While Australians continue to cite ‘Healthcare’ as the single biggest issue facing the nation, its distinction as the clear front runner has declined in recent months, as anxieties around key economic issues come to the fore.
As the Government, Opposition and other parties prepare to draw swords and charge towards November’s state election, Victorian citizens are delivering their politicians a rich river of concerns and will be looking for a response in the lead up to 29 November.
As the Coalition prepares to deliver its first budget, ‘The Economy’ continues to be rated by Australians as the most important issue nationally, selected by over two in five (41%) as one of the top three issues facing the nation. ‘The Economy’ has been the nation’s greatest concern since November 2013, and, as such, it is safe to say we are well entrenched in a new paradigm of concern, largely driven by a final and perhaps overdue recognition that the global economy runs in both directions.
Despite the Coalition Government’s looming first budget, the economy is not a pressing issue for Western Australians.
In the last quarter of 2013 and the first quarter of 2014 we saw community focus on crime and drug abuse rise sharply, with both reaching three year highs in late 2013 and continuing to rise in the first quarter of 2014.
The first quarter of 2014 saw the top issues facing Queensland converge somewhat, with healthcare again topping the list followed by cost of living, crime, unemployment, and petrol prices.
For most of Prime Minister Abbott’s first term, ‘The Economy’ has been the top issue facing the Australia. A unique scenario, given Prime Ministers’ Gillard and Rudd presided over an environment where ‘Healthcare’ and, for a time, ‘Cost of Living’ topped the list.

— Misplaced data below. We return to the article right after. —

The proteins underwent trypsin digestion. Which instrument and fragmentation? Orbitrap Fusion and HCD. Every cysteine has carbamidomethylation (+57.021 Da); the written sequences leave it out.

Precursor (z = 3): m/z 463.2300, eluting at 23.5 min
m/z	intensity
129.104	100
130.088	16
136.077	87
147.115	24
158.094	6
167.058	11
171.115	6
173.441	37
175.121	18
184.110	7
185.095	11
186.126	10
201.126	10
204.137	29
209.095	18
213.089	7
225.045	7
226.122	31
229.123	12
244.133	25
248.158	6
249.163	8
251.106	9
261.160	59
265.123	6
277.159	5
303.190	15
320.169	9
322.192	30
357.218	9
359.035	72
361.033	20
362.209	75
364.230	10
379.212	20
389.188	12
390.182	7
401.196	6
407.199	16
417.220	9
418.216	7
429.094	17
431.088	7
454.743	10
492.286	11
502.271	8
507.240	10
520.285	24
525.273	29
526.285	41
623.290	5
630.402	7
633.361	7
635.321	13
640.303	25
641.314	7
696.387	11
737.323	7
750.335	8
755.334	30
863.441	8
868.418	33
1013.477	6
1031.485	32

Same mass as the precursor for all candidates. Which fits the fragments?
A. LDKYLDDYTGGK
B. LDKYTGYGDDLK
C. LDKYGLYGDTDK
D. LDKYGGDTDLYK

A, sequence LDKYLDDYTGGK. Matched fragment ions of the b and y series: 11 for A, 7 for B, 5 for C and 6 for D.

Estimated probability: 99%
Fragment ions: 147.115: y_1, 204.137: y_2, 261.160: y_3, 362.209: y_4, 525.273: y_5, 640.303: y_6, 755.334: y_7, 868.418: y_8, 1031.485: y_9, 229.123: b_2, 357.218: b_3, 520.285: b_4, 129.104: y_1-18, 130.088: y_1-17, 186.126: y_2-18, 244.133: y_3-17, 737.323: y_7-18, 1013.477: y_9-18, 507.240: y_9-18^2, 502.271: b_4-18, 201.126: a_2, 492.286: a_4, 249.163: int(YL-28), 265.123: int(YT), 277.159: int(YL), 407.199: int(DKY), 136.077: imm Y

In the second quarter of 2014 we saw the NSW community return to a more familiar headspace with some reshuffling of the issues of concern that saw healthcare return to the top spot (44%) in terms of the being the most important issue facing NSW. This was then followed be a cluster of three issues, namely cost of living (30%), housing (30%) and crime (29%), with unemployment rounding out the top five (25%), marginally ahead of transport (24%) and education (24%).
In the second quarter of 2014 we saw Queenslanders continue their recent focus on unemployment and increase their focus on the economy and the cost of living.
As we close on November’s election, the issues of most concern to Victorians’ have remained largely unchanged for some time. Anxiety around ‘Healthcare’ continues to lead the way, a few lengths ahead of the peloton; a pack that includes relative newcomer but now mainstay ‘Unemployment’, ‘Crime’, ‘Cost of Living’ and our (uniquely Victorian) worries around ‘Transport’.